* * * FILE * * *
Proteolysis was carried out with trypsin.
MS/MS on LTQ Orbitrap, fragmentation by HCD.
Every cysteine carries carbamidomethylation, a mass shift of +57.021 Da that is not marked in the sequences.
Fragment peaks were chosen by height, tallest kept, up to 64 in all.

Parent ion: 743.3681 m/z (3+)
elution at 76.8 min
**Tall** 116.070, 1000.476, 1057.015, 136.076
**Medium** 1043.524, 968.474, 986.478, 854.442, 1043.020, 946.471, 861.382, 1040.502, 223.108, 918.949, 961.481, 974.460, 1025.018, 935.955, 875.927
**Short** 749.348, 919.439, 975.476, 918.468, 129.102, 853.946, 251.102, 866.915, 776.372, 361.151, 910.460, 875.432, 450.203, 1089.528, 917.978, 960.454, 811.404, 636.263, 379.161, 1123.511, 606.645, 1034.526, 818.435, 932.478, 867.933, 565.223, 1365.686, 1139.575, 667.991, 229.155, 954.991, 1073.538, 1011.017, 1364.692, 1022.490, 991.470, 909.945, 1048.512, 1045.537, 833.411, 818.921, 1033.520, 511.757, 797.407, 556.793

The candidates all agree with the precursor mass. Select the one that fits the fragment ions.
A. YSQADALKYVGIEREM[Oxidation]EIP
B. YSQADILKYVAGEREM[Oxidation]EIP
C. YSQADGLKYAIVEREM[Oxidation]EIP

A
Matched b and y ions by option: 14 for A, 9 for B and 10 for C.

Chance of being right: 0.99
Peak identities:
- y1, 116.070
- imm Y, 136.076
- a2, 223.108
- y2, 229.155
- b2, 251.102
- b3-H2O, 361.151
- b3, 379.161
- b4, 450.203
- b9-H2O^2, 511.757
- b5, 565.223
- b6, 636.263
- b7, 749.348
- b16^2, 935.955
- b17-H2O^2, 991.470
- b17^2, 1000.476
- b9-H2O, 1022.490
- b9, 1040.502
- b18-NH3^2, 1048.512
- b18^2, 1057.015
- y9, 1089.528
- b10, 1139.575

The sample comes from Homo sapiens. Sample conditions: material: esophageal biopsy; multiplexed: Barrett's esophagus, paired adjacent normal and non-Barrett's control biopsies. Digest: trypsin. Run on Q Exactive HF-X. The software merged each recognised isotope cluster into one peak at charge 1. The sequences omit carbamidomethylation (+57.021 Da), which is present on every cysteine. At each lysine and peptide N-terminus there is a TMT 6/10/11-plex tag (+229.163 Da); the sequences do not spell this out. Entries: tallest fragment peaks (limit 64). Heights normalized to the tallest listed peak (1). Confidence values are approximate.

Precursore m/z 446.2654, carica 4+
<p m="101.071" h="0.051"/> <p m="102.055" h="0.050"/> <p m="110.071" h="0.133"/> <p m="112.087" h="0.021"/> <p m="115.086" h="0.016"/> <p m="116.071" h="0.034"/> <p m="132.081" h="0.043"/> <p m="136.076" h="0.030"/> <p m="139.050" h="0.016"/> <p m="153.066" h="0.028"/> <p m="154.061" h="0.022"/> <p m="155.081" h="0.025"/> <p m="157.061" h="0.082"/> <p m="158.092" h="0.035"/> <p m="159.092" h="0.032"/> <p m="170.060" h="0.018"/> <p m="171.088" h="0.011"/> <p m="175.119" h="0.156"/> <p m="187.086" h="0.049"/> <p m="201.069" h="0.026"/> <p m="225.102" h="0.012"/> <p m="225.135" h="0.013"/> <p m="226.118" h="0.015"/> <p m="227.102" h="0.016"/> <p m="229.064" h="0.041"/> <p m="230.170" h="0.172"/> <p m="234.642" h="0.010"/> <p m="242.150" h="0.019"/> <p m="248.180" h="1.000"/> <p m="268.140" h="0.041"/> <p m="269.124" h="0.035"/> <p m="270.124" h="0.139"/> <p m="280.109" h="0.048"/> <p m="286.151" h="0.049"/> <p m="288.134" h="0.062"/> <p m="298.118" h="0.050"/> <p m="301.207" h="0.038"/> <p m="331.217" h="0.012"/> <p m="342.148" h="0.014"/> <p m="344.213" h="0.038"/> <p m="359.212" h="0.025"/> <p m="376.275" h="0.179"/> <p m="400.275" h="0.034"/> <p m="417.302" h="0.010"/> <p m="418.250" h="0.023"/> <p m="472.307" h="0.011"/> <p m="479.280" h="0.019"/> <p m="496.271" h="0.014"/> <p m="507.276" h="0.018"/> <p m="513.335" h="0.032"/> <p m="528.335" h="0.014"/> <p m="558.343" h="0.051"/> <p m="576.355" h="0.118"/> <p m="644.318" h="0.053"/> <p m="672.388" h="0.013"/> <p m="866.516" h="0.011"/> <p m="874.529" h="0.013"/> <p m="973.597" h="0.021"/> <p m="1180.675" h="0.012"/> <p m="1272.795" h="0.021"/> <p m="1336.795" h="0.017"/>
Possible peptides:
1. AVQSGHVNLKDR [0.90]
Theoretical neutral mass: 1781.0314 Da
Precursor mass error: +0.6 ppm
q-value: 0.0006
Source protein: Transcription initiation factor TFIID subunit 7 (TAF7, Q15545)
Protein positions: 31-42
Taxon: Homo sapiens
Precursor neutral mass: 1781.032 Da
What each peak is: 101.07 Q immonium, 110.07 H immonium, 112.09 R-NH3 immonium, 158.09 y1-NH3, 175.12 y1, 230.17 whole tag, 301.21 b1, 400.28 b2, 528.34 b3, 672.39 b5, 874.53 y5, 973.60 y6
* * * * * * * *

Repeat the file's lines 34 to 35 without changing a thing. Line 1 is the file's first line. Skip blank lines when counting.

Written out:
- b9, 1040.502
- b18-NH3^2, 1048.512